BG: Is it true you didn't mind a dart in your playing days?
PC: I used to buy a packet of Benson and Hedges 25s on game day and have a few on the Saturday night and the rest on the Sunday and then not smoke at all during the week.
BG: You were ultra competitive when it came to training and would be among the leaders in running drills?
PC: I used to love training. Being a sales rep I wasn't really active during the day and used to look forward to exercising and training as hard as I could.
BG: After the Bloodbath, you head out as coach of Holbrook in 1991?
PC: Originally Ray was going to coach and I was going to be assistant coach. Ray was working at the leisure centre at the time and couldn't end up coaching with his work commitments so I ended up doing the job.
BG: You won the flag against Bethanga in your first season as coach. What are you memories of that?
PC: Bethanga had a heap of high profile recruits that season with Peter Cross as coach, Peter Brouwer and Maurice Eames. But Holbrook boasted some talented locals in Cameron Jones, Russell Parker and Robbie Mackinlay. Laurie McInnes produced one of the best individual performances in the last quarter that I've ever seen as coach. He didn't train for six weeks in the lead-up and would have applied more than 10 tackles in the last quarter.
BG: It was a fairly fiery decider?
PC: It probably helped us but Maurice Eames come off the bench and cleaned one of our blokes up. In true Maurice form he came out the other side of the pack but saw Ray Mack waiting for him with his eyes rolling around in his head and ready to shape up. 'Moose' (Eames) ran at Ray and I remember Ray telling me afterwards that 'Moose's' head was like a dart board and he was never going to miss it.
BG: The following year in 1992 Ray finally got revenge on you for your lotto prank and misled you into believing you won Holbrook's best and fairest?
PC: Yeah I missed the actual vote count because I was coming back from Adelaide and got a couple of phone calls to say I had won the best and fairest but I was a bit skeptical. I was always going to drive out there when I got back from Adelaide and I remember picking up Danny Whitley as I drove through Holbrook. Danny says to me congratulations on winning the B&F and I thought to myself, "Geez I might have won it." I drive into the ground and everyone runs out cheering and clapping and I still thought to myself that didn't feel right. I went inside and am talking to a few blokes at the same time as counting the votes on the white board. Once I saw I had the most votes, I thought I must have won because I didn't think Ray would be smart enough to change the votes. So I thought I better make a speech and got a couple of minutes into it and Ray tells me that I had been set up. I will be the first to admit it was a good stitch-up.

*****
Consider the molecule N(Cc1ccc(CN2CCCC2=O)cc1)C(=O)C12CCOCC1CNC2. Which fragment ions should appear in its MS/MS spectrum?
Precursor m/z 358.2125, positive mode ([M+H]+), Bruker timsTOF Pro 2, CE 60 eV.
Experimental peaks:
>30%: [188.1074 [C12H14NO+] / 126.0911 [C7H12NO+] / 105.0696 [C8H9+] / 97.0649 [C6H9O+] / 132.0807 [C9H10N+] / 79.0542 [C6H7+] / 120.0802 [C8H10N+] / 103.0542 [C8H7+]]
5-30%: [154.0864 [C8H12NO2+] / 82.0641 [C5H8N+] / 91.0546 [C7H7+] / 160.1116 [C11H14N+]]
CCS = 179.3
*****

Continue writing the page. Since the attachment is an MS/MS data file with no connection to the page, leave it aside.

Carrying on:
BG: Looking back, how highly do you rate the prank?
PC: If you can't have a bit of a laugh at a footy club there is something wrong with you.
BG: You go from Holbrook in 1992 to Culcairn in 1993. What was the Brookers' reaction when you told them you were going to the arch rival?
PC: I met with Holbrook and told them I'm was going to another footy club. They said "Who is it?" I said "You know how you call Culcairn the town of a 1000? Well it's now the town of 1001, I'm coaching Culcairn."
BG: You lured Kerry Bahr out to Culcairn which was a huge recruiting coup at the time?
PC: Kerry actually rang me and said he wanted to come out and wanted a change of scenery. Obviously he was a great recruit for the club.
BG: What are your memories of the grand final?
PC: I remember we had both the seniors and reserves in the grand final that year. The previous year Walla beat Culcairn in the seconds and kept ringing up the pub and singing their song. So as pay back Culcairn decided if they were in front in the last quarter they would start a fight to pay Walla back. I remember we were warming up in the seniors at the time and all we saw was these Walla blokes getting belted. That was back in the old days when footy was a little bit different.
BG: You beat Bahry in the Azzi medal and best and fairest. I'm guessing you let him know about it?
PC: The count was on the Monday night before the grand final and to be honest we both wanted to win a flag and celebrate that as a group. KB became a member of the O&M Hall of Fame this year which was well deserved.
BG: I remember late in the season Culcairn beat Burrumbuttock by around 40 goals at Culcairn and you wanted the players to train straight after the match because you felt they hadn't had hard enough of a hitout?
PC: True story. There is only one player that objected and that was Brad Smith who said we would look like a pack of showoff's if we trained. I just wanted to see the attitude of the players. I'm glad "Poaches" (Smith) jacked up because I didn't really feel like training.
BG: You win a flag, Azzi medal and best and fairest in 1993. Did you ever play again?